No-brainers: Keeping five safeties (Jarrad Page, Kurt Coleman, Nate Allen, Jaiquawn Jarrett and Colt Anderson) and six linebackers (Casey Matthews, Jamar Chaney, Moise Fokou, Akeem Jordan, Brian Rolle and Keenan Clayton) makes some sense because they have questions at those positions and will hold onto depth until they sort out roles. Tight end Donald Lee probably can help someone, but with all of the options the Eagles have at receiver, there isn't much room in the game plan for many two-tight end sets. Mike McGlynn started 14 games for the Eagles last year, but it was clear from the start of camp that there was no place for him on the new offensive line.

What's next: The Eagles are likely to poke around and look for help at linebacker and kick returner, but they're set at almost every position and extremely deep at most. If I'm their front office, I begin focusing my attention on whatever potential resolution there might be to the DeSean Jackson contract situation.
BETHLEHEM, Pa. -- Call Andy Reid impatient if you want, but like most NFL coaches, the Philadelphia Eagles' head coach is no great fan of the walk-through practices that have taken the place of what used to be the second of his two training camp practices per day.

[+] EnlargeAndy Reid
Jim O'Connor/US PresswireHead coach Andy Reid enters the season with a roster full of Pro Bowlers and high expectations.
"It's like being stopped at a red light with a bunch of cars in front of you," Reid told me after Friday's walk-through. "You want to just hurry up and get where you're going, but there's nothing you can do about it."

The Eagles, you see, have big plans. Reid is in his 13th season as their coach, and although the first 12 have been mostly excellent, each has ended without a Super Bowl ring. The team's urge to change that this season is obvious and inescapable. It's on the ever-shifting roster, which added five Pro Bowlers during a wild first week of free agency that made the Eagles the talk of the league. It's in the eyes of quarterback Michael Vick, who knows last season proved he was good enough to deliver and therefore ratcheted up the pressure to do just that. It's all over the high-energy practices that have featured fights and trash-talking worthy of a Week 16 division matchup. The Eagles know what's at stake and what they must do, and they're eager to get to it.

"This town wants a Super Bowl," linebacker Jamar Chaney told me, referring of course to Philadelphia, not Bethlehem. "The Phillies win. The Flyers win. They want the Eagles to do the same thing. And not just win, like, have a good season. They want you to win a Super Bowl."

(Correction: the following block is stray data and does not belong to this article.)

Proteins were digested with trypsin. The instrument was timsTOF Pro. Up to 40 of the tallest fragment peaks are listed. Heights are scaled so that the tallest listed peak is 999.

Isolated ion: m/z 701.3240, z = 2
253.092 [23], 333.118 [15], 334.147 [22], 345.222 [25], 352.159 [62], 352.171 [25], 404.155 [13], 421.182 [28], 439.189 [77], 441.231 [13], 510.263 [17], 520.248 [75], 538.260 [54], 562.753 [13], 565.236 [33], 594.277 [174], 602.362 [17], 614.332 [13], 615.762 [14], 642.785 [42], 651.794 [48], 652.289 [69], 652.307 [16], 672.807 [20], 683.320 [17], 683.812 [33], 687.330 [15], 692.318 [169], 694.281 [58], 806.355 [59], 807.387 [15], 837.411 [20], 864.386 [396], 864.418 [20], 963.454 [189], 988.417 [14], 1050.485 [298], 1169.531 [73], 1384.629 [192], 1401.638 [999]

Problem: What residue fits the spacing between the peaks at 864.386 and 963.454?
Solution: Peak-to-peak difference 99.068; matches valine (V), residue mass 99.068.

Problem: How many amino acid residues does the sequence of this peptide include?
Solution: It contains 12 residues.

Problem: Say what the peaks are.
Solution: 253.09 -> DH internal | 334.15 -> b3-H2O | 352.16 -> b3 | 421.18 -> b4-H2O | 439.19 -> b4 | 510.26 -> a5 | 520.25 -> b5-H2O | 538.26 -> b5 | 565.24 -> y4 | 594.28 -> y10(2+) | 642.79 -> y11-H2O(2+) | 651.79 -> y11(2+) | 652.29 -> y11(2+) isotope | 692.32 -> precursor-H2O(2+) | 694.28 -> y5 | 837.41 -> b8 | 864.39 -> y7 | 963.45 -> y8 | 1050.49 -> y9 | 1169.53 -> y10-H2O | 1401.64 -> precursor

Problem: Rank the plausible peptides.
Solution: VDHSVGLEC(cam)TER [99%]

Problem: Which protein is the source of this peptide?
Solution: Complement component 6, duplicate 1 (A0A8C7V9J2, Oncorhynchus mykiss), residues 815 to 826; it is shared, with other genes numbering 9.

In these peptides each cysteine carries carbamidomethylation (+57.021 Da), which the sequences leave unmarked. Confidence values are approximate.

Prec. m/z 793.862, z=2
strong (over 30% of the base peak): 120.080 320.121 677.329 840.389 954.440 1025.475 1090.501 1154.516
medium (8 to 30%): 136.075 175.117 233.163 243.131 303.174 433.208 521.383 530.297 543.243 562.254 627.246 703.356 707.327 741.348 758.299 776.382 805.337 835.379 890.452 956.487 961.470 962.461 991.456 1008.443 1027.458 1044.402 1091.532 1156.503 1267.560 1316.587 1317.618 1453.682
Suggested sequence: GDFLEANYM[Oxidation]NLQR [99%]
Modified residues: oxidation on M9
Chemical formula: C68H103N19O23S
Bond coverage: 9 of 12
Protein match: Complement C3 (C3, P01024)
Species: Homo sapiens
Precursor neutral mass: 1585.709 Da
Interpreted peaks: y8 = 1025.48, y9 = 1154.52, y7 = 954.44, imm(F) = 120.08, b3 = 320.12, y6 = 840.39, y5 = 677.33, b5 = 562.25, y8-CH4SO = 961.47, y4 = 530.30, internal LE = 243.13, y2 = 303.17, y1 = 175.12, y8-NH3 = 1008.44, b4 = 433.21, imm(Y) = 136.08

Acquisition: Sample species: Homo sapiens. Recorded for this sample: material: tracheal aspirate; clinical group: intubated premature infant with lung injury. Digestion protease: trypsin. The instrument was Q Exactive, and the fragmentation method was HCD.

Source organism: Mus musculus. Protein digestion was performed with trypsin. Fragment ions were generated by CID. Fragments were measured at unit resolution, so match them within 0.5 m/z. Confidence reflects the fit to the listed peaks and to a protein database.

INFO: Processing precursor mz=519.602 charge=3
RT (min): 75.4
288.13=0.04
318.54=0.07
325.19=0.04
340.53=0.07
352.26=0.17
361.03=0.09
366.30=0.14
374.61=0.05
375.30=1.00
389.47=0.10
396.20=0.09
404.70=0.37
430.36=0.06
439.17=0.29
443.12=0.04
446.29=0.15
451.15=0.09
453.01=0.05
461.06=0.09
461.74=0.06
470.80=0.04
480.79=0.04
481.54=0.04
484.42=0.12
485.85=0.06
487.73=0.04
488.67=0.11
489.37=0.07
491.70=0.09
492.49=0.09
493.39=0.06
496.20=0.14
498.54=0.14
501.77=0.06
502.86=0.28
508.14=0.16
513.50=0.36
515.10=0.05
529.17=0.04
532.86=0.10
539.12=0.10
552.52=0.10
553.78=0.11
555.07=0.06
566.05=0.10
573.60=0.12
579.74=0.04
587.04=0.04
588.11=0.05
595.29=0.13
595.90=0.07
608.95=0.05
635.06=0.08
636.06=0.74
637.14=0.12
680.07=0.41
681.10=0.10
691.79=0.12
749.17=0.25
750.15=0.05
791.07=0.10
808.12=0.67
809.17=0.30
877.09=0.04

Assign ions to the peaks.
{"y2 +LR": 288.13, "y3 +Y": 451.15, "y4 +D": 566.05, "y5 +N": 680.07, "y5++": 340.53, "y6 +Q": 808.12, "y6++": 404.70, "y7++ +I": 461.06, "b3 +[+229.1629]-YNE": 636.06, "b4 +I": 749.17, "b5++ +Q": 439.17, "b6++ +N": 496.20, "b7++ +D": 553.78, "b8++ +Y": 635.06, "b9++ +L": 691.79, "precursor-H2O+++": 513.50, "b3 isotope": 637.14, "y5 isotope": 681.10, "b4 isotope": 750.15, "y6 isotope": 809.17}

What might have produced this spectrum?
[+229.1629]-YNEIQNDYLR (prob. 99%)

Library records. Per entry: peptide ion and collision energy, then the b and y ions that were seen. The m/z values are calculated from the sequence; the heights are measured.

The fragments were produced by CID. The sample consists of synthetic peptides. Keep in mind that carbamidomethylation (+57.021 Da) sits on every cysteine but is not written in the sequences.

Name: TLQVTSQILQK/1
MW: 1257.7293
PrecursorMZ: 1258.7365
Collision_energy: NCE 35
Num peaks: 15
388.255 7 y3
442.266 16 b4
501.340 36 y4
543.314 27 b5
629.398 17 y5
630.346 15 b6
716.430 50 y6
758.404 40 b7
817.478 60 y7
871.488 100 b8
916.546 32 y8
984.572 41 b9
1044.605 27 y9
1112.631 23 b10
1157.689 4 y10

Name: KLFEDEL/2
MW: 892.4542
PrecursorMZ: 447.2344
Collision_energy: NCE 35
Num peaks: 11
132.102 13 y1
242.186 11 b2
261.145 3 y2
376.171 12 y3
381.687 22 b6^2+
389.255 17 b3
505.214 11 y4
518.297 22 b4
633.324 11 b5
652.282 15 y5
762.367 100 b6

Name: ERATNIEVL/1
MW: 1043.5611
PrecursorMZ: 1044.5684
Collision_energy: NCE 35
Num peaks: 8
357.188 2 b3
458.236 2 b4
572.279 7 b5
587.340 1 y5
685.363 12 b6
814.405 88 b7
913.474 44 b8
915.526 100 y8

The players and coaches hear the fans and would like them to know they feel the same way. Juan Castillo, who's in his first season as defensive coordinator after 13 as the team's offensive line coach, has a cut just above his nose from where he actually head-butted linebacker Keenan Clayton while yelling at Clayton to make a point during practice last week. Yeah, Clayton was still wearing his helmet. Yeah, Castillo wants this pretty badly.

"Coach Reid has been to the playoffs nine out of 12 years," Castillo said. "That's tradition, but it's not good enough. Before we finish here, we want to win the Super Bowl. Because we don't want to be sitting around when we get older, watching ESPN and having them talk about how we were so close and we never got it done."

So yeah. If it's not too much trouble, the Eagles would like to get this thing going as soon as possible.


[+] EnlargeNnamdi Asomugha
Howard Smith/US PresswireThe addition of Nnamdi Asomugha, 24, gives the Eagles three starting-caliber cornerbacks.
1. Can you have too many cornerbacks? When the Eagles signed Nnamdi Asomugha the day after acquiring Dominique Rodgers-Cromartie and they already had Asante Samuel, the first question everybody asked was whether they'd keep all three excellent cornerbacks. The answer, to this point, seems to be yes. Rodgers-Cromartie has made it clear he doesn't mind sitting behind either of the other two, and Asomugha has made it clear that he's happy to play slot corner when all three are on the field if the other two would prefer to play outside. So although there was some early talk about possibly dealing Samuel (and that remains a possibility if somebody blows them away with a great offer), the odds favor the Eagles' keeping all three and just making triple-sure that all the receivers they play against are covered.

2. Will Vick have his receivers? As exciting as things have been during the early practices, you can't escape that Vick is throwing to second-string and third-string receivers. Sure, Jason Avant has looked like a star. But he's supposed to be the No. 3 wideout behind DeSean Jackson and Jeremy Maclin. Jackson just showed up Monday after missing the first week-plus in a contract dispute. Maclin has been in camp for a week but has yet to practice as he continues to recover from an illness that neither he nor the team will discuss. If the team can't get Jackson happy and Maclin healthy soon, their top two receivers run the risk of starting the season behind or maybe not on the roster. No matter how many new defensive players they've signed, that would be impossible to overcome.